Lappe notes that the idea of a decent federal minimum wage has attracted an appalling lack of concern. Yet if the minimum wage had kept up with CEO compensation over the years, it would now be $22.61 an hour … need we say more? Talk about lifting people out of homelessness and powerlessness.
“I learned that we create the scarcity we fear,” Lappe writes. But “getting a grip doesn’t have to be a sober struggle,” she says. “From this more complete view of our own nature and of what nature offers, could it instead be an exhilarating adventure?”
“Living Democracy” — a term she coins — is a work in progress that all of us participate in. For her, “Living Democracy” is based on power — meaning being able — rather than the power of might that we have all grown accustomed to. “Relational power is not only fun but suggests that power can expand for many people simultaneously,” she writes. “It is no longer a harsh, zero-sum concept — the more for you the less for me. The growth in one person’s power can enhance the power of others.”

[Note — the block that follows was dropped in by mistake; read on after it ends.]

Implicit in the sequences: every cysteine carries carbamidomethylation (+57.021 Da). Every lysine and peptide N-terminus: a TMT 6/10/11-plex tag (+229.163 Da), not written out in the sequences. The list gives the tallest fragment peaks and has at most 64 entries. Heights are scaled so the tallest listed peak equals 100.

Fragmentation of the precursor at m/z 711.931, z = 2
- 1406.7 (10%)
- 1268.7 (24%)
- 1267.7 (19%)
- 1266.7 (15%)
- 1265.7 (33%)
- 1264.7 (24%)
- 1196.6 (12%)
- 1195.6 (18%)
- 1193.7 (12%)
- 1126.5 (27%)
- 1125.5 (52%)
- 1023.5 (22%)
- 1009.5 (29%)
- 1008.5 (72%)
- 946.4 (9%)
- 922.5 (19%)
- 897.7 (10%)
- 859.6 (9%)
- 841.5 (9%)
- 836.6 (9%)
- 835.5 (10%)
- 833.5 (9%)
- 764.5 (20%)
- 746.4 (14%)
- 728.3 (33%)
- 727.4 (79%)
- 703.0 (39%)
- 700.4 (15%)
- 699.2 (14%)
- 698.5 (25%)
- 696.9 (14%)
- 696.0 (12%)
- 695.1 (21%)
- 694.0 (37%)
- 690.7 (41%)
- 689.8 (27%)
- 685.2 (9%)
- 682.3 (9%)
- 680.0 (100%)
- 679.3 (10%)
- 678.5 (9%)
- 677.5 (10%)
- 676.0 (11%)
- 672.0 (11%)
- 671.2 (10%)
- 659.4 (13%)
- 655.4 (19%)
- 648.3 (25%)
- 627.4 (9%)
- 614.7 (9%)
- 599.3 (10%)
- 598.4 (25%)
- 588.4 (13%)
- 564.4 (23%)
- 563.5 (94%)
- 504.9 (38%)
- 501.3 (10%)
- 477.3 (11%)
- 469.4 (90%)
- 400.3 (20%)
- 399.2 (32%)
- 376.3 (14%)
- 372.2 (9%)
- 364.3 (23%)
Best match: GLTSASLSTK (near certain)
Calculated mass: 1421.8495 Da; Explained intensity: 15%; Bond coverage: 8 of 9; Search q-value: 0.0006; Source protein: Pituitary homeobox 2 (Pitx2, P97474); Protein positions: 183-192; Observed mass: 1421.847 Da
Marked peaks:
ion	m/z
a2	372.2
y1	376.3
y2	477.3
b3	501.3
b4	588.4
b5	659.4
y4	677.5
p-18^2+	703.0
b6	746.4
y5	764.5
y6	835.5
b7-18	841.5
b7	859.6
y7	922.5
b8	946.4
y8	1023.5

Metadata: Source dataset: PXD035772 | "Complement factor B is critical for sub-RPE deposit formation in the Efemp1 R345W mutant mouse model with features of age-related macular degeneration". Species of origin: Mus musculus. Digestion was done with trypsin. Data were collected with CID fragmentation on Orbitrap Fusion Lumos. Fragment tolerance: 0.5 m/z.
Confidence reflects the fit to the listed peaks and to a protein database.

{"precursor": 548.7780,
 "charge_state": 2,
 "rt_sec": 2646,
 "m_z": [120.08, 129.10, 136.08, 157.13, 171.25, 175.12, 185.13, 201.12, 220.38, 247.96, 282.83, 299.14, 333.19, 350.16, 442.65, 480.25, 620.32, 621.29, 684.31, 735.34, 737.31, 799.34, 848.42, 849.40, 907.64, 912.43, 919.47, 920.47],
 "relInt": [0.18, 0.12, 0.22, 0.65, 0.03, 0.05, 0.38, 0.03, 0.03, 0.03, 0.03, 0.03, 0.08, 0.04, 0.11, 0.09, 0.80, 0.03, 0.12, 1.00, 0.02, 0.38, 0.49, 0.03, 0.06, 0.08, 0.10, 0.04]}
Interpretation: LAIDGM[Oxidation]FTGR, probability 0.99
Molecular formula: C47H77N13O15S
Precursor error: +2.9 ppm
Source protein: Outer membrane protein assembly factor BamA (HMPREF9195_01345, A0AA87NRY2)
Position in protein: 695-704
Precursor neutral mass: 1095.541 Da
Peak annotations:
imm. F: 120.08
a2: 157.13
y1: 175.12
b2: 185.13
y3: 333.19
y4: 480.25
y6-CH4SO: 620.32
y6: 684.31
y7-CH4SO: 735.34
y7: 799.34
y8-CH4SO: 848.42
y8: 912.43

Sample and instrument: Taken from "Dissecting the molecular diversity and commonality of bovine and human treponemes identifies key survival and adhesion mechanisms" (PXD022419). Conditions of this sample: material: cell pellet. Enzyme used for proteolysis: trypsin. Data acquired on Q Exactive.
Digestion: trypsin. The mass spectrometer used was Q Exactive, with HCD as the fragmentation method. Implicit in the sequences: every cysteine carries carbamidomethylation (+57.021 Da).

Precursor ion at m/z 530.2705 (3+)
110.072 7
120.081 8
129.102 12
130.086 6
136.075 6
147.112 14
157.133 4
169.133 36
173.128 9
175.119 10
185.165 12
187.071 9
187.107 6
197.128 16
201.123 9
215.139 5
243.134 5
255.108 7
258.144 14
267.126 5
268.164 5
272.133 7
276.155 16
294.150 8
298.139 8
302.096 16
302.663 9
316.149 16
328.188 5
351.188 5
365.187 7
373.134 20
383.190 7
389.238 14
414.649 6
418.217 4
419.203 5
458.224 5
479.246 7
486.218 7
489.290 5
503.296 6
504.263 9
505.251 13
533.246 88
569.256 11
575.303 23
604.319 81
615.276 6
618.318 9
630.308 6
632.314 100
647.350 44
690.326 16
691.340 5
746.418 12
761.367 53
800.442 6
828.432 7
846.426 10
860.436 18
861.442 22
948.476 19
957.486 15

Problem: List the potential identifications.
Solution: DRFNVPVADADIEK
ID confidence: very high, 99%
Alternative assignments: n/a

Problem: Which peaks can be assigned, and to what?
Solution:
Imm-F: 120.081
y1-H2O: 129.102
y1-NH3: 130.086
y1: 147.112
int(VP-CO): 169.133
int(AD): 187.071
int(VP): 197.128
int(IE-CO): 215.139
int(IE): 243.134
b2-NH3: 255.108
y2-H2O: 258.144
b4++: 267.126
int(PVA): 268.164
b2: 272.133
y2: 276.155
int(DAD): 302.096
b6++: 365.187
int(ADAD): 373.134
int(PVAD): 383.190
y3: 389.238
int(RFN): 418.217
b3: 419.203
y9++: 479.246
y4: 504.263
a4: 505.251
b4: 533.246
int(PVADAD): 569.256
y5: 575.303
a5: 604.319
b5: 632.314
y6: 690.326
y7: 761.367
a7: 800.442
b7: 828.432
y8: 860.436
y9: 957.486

Lappe goes on to say that “the choice we make sends out ripples, even if we are not consciously choosing. So the choice we have is not whether, but only how, we change the world.”
Culture, not fixed aspects of human nature, “largely determines the prevalence of cooperation or brutality, honesty or deceit,” she writes. “And since we create culture through our daily choices, then we do, each of us, wield enormous power.”
Isn’t that tea for thought? Or, as Lappe puts it, ”The challenge is not our level of engagement but whether our choices fire our passions and reverse the spiral of powerlessness.”
A Gandhi quotation — to paraphrase, we must be the change we are seeking — has become a glib bumper sticker. But in all reality, change does start with each one of us.